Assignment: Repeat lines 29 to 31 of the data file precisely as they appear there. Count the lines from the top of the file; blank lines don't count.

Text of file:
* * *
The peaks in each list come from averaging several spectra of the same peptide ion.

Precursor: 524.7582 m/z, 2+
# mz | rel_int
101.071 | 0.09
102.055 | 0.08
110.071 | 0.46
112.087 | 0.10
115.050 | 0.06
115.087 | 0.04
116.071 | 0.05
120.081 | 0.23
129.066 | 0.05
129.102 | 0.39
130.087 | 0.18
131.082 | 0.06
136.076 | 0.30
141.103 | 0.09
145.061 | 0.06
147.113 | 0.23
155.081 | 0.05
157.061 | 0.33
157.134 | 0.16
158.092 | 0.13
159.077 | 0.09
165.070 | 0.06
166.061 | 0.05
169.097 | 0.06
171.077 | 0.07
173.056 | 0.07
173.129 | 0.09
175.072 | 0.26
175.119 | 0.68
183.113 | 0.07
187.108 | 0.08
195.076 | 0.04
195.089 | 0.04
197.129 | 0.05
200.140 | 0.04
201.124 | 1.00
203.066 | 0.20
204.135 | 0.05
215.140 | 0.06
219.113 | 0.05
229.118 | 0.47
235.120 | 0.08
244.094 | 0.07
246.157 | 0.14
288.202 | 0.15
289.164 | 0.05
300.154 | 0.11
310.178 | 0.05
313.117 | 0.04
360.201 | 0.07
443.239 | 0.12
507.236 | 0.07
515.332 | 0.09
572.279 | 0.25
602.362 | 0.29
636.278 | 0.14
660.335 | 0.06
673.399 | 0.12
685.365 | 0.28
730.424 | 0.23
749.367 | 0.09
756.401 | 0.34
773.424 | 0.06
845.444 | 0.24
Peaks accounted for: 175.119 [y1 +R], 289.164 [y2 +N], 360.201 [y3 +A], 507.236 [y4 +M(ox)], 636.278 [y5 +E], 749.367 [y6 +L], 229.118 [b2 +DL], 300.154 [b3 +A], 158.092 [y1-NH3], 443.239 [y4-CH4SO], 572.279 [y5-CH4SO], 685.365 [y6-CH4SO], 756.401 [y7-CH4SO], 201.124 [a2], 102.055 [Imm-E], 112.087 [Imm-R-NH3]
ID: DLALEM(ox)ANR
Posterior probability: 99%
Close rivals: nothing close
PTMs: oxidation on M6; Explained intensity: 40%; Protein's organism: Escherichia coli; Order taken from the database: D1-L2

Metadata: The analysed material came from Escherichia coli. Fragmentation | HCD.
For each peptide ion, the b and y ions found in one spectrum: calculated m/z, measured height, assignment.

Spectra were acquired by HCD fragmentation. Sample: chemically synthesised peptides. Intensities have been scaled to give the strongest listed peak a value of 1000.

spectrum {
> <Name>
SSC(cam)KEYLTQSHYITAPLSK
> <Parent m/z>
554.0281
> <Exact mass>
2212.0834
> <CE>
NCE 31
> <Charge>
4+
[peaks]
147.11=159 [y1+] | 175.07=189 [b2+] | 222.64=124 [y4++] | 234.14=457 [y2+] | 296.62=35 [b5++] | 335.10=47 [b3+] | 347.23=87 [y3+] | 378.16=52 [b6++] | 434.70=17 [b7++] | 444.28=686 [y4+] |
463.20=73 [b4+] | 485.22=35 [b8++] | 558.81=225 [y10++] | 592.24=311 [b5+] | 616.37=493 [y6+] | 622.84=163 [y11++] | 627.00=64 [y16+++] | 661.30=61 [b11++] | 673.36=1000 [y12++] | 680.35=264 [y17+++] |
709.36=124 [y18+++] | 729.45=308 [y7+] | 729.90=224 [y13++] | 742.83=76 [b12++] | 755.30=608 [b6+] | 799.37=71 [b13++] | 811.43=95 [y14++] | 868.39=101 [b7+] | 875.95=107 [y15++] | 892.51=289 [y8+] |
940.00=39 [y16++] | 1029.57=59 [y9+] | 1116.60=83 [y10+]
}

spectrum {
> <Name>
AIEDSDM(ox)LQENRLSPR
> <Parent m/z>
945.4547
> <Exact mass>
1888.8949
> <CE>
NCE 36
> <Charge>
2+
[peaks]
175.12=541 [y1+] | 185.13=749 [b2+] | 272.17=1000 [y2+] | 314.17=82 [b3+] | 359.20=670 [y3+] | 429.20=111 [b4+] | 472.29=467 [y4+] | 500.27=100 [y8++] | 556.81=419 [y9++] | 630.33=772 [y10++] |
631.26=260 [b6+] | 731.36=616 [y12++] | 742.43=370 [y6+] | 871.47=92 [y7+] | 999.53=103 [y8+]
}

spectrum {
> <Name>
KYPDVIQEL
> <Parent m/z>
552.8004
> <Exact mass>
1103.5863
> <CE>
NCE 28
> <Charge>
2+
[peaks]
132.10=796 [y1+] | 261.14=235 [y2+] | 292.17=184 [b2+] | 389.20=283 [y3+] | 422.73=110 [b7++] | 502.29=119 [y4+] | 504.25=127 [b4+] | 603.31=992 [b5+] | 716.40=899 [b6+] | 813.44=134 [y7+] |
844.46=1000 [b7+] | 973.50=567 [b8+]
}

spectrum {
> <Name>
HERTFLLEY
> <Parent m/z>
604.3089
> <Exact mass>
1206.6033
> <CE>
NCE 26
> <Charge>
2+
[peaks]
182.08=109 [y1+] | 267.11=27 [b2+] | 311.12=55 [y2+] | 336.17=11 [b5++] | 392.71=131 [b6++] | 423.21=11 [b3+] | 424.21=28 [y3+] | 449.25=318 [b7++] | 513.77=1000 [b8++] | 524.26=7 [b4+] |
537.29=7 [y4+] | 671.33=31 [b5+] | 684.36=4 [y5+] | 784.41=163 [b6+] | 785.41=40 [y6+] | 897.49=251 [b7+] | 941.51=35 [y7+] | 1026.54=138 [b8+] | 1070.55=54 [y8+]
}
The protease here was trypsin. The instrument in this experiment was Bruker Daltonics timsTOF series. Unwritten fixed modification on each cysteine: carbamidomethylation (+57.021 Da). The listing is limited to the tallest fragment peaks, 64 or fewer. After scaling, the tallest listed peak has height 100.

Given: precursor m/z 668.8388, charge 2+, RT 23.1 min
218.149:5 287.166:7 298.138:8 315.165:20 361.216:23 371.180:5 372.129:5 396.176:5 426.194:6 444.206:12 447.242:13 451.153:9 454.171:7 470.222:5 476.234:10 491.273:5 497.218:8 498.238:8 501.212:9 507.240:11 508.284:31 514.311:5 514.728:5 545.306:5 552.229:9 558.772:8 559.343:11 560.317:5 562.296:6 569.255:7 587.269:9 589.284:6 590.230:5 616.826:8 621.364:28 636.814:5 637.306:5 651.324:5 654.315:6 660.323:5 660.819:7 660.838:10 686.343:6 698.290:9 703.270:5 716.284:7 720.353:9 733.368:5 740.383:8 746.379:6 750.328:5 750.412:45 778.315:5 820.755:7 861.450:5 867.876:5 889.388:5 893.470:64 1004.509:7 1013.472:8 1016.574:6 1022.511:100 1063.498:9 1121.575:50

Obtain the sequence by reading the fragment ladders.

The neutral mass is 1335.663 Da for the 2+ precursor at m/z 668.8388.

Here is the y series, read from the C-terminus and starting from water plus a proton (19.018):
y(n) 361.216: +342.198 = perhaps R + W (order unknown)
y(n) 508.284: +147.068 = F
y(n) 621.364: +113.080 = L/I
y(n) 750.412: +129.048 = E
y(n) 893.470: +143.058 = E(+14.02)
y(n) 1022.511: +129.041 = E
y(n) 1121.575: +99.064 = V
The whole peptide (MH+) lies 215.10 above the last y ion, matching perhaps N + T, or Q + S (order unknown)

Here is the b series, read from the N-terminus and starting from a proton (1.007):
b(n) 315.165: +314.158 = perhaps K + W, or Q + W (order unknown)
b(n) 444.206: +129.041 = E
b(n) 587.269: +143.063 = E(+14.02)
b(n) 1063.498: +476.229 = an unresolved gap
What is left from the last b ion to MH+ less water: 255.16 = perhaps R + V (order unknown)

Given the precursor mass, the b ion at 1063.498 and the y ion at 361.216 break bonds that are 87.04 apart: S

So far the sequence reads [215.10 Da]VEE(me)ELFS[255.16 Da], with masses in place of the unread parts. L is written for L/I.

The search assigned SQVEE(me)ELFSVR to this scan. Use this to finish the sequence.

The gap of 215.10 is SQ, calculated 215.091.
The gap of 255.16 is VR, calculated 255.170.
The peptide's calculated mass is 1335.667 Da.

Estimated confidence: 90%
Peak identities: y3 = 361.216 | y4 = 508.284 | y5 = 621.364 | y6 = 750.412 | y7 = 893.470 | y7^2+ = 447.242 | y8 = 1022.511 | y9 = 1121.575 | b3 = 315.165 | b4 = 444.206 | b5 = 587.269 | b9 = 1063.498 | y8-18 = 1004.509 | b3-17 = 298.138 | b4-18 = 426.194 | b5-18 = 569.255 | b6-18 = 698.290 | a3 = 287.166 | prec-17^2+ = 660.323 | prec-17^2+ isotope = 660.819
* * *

173.056 | 0.07
173.129 | 0.09
175.072 | 0.26